Purpose: This study examined lower extremity kinematics in healthy weight (HW) and overweight (OW) children during water- and land-based stationary exercises (stationary running, frontal kick, and butt kick) at light submaximal intensity. Methods: Participants included OW (N = 10; body fat percentage: 34.97 [8.60]) and HW (N = 15; body fat percentage: 18.33 [4.87]) children, aged 10 to 13 years. Spatiotemporal data, lower extremity joint kinematics, and rating of perceived exertion (RPE) were collected during water- and land-based stationary exercises. Repeated measures analysis of variance compared kinematic variables and RPE between groups and environments. A polygon area function compared coordination patterns between environments. Results: RPE responses were significantly greater in OW than HW children on land (13.6 [0.7] vs 11.6 [0.7]; P < .001), whereas the RPE responses were similar between groups in water (11.2 [0.7] vs 11.1 [0.8]; P > .05). OW children were significantly more upright than HW children during land-based exercise, whereas there were no differences observed between groups during aquatic-based exercise. The duration of stance and swing phases, angular velocity, and cadence were significantly lower in water than on land. Conclusion: Compared with HW children, OW children performed stationary exercises in a more upright posture on land, with higher RPE. However, these differences diminished in water. Aquatic-based exercise may be effective in minimizing the effects of excess mass on OW children’s ability to complete physical activity.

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Stacey M. Kung, Philip W. Fink, Stephen J. Legg, Ajmol Ali and Sarah P. Shultz

Purpose: To investigate whether youth and adults can perceive differences in exertion between walking and running at speeds near the preferred transition speed (PTS) and if there are age-related differences in these perceptions. Methods: A total of 49 youth (10–12 y, n = 21; 13–14 y, n = 10; 15–17 y, n = 18) and 13 adults (19–29 y) completed a walk-to-run transition protocol to determine PTS and peak oxygen uptake. The participants walked and ran on a treadmill at 5 speeds (PTS–0.28 m·s−1, PTS–0.14 m·s−1, PTS, PTS+0.14 m·s−1, PTS+0.28 m·s−1) and rated perceived exertion using the OMNI Perceived Exertion (OMNI-RPE) scale. Oxygen consumption was measured during the walk-to-run transition protocol to obtain the relative intensity (percentage of peak oxygen uptake) at PTS. OMNI-RPE scores at all speeds and percentage of peak oxygen uptake at PTS were compared between age groups. Results: The 10- to 12-year-olds transitioned at a higher percentage of peak oxygen uptake than adults (64.54 [10.18] vs 52.22 [11.40], respectively; P = .035). The 10- to 14-year-olds generally reported higher OMNI-RPE scores than the 15- to 17-year-olds and adults (P < .050). In addition, the 10- to 14-year-olds failed to distinguish differences in OMNI-RPE between walking and running at PTS and PTS+0.14 m·s−1. Conclusions: Children aged 10–14 years are less able to distinguish whether walking or running requires less effort at speeds near the PTS compared with adults. The inability to judge which gait mode is less demanding could hinder the ability to minimize locomotive demands.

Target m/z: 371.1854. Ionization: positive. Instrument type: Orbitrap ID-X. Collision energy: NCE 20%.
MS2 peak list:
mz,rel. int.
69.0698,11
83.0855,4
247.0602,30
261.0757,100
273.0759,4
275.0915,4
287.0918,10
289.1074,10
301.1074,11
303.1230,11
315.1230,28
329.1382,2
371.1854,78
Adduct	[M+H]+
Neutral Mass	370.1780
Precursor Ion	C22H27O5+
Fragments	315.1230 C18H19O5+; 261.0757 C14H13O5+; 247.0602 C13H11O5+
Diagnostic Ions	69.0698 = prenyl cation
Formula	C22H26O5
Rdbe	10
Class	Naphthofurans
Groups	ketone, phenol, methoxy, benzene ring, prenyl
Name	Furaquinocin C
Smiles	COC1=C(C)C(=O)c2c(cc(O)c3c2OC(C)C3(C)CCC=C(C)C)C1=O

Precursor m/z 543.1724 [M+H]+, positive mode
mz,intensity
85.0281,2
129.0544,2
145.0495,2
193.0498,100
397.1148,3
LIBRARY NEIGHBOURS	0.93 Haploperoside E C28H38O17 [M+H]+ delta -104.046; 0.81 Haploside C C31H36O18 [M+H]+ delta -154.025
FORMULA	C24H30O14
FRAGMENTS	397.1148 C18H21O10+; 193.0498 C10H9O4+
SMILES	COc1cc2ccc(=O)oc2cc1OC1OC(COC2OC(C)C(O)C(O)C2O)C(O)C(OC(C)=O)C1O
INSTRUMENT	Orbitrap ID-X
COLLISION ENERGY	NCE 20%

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Sarah P. Shultz, Jinsup Song, Andrew P. Kraszewski, Jocelyn F. Hafer, Smita Rao, Sherry Backus, Rajshree M. Hillstrom and Howard J. Hillstrom

It has been suggested that foot type considers not only foot structure (high, normal, low arch), but also function (overpronation, normal, oversupination) and flexibility (reduced, normal, excessive). Therefore, this study used canonical regression analyses to assess which variables of foot structure, function, and flexibility can accurately discriminate between clinical foot type classifications. The feet of 61 asymptomatic, healthy adults (18–77 years) were classified as cavus (N = 24), rectus (N = 54), or planus (N = 44) using standard clinical measures. Custom jigs assessed foot structure and flexibility. Foot function was assessed using an emed-x plantar pressure measuring device. Canonical regression analyses were applied separately to extract essential structure, flexibility, and function variables. A third canonical regression analysis was performed on the extracted variables to identify a combined model. The initial combined model included 30 extracted variables; however 5 terminal variables (malleolar valgus index, arch height index while sitting, first metatarsophalangeal joint laxity while standing, pressure-time integral and maximum contact area of medial arch) were able to correctly predict 80.7% of foot types. These remaining variables focused on specific foot characteristics (hindfoot alignment, arch height, midfoot mechanics, Windlass mechanism) that could be essential to discriminating foot type.